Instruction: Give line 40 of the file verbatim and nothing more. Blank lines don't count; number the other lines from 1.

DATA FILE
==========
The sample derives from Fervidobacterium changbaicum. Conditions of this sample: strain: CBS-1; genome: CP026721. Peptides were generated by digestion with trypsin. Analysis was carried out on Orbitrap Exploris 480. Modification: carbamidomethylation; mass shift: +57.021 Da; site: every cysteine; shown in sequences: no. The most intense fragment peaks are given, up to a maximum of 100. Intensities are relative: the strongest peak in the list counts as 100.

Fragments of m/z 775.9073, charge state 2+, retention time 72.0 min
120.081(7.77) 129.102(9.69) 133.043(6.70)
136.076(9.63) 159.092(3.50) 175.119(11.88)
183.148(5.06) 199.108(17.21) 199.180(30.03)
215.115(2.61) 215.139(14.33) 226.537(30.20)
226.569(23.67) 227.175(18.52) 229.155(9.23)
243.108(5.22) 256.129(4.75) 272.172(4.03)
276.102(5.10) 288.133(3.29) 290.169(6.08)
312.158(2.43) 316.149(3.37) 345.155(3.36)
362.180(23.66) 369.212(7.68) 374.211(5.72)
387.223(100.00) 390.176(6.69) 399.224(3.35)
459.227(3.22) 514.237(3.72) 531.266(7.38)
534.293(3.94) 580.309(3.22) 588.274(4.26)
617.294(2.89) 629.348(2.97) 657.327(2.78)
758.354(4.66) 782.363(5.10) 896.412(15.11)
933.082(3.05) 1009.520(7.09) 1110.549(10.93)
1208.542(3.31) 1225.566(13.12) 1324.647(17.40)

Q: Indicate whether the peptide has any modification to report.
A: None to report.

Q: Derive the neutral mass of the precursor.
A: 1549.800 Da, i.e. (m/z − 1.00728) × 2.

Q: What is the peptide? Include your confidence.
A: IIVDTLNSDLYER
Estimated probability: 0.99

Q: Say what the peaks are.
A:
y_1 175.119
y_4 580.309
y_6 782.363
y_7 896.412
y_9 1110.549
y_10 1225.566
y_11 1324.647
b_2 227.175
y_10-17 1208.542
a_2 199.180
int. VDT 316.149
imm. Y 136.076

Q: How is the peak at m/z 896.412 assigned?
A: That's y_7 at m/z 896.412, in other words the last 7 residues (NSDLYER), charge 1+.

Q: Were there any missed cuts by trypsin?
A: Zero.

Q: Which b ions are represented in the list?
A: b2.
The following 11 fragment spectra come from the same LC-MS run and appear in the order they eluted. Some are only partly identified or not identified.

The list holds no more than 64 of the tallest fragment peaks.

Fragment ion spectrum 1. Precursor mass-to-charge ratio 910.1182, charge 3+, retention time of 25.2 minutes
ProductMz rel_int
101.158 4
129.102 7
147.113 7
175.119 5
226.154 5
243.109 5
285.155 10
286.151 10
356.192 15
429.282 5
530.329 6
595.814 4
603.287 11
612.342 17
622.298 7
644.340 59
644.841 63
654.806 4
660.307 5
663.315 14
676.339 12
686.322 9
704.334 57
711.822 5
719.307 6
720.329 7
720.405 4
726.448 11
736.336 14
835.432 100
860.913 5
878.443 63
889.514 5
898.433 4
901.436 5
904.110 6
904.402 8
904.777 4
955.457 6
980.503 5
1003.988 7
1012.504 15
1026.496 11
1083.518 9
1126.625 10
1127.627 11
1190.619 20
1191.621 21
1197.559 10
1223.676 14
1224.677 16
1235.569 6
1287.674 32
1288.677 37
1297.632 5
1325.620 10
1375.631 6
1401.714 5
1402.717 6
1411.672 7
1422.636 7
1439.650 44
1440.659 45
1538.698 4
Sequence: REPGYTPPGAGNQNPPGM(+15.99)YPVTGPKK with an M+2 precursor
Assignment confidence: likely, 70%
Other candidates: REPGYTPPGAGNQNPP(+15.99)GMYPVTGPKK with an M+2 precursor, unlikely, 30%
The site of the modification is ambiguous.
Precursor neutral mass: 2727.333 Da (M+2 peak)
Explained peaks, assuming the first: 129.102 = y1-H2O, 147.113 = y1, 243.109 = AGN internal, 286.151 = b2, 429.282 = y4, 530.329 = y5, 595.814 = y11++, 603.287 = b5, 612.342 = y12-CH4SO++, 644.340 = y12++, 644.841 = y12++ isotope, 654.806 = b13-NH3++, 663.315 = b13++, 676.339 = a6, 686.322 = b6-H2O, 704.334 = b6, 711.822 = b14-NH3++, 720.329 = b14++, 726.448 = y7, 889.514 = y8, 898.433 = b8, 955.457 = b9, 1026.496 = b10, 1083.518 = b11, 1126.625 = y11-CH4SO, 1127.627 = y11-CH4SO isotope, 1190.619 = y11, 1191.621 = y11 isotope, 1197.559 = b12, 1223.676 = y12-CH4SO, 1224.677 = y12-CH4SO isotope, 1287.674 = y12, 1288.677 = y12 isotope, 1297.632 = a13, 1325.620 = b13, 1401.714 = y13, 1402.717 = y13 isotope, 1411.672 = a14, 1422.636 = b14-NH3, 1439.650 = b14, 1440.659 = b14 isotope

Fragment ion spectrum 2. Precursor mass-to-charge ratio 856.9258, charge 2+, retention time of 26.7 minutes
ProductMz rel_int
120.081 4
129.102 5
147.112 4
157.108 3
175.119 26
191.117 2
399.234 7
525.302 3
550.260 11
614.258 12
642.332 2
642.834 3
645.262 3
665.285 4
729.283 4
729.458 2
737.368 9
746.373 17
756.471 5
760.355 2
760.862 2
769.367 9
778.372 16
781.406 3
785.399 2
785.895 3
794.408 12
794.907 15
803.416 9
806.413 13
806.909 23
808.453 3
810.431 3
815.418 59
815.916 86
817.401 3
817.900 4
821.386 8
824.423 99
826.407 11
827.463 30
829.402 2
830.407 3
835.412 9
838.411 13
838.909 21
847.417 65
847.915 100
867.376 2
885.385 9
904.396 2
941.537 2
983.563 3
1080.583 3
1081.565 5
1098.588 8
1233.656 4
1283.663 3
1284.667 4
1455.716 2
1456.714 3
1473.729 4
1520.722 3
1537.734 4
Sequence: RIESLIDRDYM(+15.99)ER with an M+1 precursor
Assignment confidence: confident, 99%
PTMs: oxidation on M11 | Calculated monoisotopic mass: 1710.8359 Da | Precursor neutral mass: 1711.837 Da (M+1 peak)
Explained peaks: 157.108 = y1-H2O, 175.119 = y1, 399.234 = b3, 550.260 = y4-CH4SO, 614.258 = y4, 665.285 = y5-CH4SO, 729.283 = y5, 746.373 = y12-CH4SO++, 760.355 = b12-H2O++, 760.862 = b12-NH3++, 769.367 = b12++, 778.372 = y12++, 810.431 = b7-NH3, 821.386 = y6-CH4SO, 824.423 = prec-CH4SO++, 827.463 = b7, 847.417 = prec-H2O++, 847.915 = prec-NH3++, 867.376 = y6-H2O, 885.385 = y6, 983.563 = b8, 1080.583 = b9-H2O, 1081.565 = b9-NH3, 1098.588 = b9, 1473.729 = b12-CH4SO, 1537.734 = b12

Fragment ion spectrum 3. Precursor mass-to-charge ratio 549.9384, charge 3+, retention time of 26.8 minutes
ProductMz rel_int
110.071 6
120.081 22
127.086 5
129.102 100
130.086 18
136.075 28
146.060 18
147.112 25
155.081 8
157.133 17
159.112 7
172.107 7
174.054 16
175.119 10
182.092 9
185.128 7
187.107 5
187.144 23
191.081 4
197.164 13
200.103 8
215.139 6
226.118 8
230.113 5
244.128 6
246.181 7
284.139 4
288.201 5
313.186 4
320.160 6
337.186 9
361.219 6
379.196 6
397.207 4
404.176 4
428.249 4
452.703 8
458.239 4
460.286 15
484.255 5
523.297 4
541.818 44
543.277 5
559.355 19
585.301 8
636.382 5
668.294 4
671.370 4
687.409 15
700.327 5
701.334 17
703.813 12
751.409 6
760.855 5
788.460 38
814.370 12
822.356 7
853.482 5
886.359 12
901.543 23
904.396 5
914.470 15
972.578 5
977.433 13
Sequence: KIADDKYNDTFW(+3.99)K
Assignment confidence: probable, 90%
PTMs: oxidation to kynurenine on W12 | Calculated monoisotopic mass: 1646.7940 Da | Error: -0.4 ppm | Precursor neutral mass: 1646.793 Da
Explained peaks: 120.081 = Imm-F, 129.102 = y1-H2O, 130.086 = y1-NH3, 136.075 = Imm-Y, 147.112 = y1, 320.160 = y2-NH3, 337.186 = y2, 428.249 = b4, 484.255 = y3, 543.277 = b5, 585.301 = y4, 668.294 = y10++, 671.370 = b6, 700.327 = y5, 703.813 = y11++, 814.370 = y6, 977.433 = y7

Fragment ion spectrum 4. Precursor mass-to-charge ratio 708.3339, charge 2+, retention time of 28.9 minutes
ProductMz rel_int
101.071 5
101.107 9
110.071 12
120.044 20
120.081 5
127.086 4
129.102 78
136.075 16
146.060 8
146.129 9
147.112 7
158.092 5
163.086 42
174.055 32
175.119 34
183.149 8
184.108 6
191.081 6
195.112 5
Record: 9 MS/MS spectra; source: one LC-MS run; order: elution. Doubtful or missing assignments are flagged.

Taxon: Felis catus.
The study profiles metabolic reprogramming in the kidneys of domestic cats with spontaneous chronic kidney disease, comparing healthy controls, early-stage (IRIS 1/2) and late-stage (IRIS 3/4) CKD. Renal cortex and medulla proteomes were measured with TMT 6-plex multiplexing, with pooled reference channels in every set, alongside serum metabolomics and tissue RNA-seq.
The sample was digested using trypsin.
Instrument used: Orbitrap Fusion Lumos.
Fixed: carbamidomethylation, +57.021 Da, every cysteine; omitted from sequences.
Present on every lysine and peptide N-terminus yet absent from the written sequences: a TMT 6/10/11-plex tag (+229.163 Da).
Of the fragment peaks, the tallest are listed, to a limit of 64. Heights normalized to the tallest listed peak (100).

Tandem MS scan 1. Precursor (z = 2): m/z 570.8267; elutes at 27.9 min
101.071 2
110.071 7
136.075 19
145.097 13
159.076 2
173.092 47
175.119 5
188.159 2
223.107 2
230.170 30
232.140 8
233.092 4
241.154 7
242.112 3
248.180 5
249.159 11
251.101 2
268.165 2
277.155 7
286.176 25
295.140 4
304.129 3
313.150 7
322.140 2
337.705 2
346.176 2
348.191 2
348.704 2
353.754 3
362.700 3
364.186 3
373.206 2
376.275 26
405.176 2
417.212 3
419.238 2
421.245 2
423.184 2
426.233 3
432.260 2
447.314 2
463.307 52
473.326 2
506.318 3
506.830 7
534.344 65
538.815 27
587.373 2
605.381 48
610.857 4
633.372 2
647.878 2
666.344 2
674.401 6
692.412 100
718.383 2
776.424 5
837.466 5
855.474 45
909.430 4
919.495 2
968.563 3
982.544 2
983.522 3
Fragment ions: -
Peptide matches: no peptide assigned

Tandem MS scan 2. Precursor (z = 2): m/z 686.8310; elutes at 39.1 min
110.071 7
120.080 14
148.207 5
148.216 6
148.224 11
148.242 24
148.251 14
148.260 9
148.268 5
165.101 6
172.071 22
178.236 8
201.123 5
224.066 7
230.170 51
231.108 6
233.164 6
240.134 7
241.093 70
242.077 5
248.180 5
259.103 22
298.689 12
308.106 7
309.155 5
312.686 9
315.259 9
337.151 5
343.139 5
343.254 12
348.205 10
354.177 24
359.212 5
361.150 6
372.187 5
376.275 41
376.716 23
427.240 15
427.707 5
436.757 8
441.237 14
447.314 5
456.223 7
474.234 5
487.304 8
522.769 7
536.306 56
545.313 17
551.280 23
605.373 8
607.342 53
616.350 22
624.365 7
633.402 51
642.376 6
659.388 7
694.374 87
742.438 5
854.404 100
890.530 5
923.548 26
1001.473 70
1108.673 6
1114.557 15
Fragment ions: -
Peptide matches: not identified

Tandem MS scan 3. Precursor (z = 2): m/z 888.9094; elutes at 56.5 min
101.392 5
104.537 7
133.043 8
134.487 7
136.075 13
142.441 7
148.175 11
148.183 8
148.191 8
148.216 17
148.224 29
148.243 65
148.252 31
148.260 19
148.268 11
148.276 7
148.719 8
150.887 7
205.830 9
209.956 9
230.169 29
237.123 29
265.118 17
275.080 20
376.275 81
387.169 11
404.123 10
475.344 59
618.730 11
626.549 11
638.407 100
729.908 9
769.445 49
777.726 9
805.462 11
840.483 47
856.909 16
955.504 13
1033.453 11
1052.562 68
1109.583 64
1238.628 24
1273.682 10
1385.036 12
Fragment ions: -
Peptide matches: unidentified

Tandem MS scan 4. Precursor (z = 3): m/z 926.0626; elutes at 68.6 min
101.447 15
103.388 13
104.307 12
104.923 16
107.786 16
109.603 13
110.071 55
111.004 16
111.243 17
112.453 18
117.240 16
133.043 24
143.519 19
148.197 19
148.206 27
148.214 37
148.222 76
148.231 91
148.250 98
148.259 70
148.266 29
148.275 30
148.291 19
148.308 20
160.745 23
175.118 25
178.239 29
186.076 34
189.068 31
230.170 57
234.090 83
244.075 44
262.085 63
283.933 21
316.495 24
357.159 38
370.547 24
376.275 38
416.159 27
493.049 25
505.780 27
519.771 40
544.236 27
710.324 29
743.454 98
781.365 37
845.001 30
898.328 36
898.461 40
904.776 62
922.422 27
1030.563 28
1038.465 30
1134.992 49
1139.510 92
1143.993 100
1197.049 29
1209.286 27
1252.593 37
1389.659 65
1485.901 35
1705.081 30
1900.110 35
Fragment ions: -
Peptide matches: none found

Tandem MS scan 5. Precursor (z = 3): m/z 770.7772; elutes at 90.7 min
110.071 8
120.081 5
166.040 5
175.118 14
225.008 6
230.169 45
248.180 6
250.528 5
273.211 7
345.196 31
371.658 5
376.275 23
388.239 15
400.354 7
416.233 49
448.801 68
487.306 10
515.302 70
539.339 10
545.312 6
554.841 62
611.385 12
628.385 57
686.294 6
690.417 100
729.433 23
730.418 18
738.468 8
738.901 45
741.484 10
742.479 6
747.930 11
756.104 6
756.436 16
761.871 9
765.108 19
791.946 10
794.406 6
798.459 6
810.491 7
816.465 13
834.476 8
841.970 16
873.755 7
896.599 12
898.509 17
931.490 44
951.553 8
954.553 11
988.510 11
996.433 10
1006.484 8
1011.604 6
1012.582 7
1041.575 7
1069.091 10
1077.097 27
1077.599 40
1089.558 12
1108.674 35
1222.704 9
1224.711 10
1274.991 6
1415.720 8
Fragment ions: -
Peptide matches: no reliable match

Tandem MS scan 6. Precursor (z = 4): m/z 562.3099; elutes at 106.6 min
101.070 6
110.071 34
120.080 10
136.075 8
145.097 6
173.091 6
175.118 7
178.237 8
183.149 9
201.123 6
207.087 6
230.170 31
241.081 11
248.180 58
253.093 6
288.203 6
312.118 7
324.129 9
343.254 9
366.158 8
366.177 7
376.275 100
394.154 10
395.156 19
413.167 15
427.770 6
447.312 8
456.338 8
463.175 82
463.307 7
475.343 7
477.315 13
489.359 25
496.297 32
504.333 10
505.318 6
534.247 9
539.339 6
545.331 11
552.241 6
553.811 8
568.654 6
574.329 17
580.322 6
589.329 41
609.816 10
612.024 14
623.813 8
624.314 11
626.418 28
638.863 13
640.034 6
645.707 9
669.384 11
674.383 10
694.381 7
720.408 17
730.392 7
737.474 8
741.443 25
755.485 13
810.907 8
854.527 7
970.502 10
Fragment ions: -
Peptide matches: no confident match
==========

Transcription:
Q: How is the peak at m/z 896.412 assigned?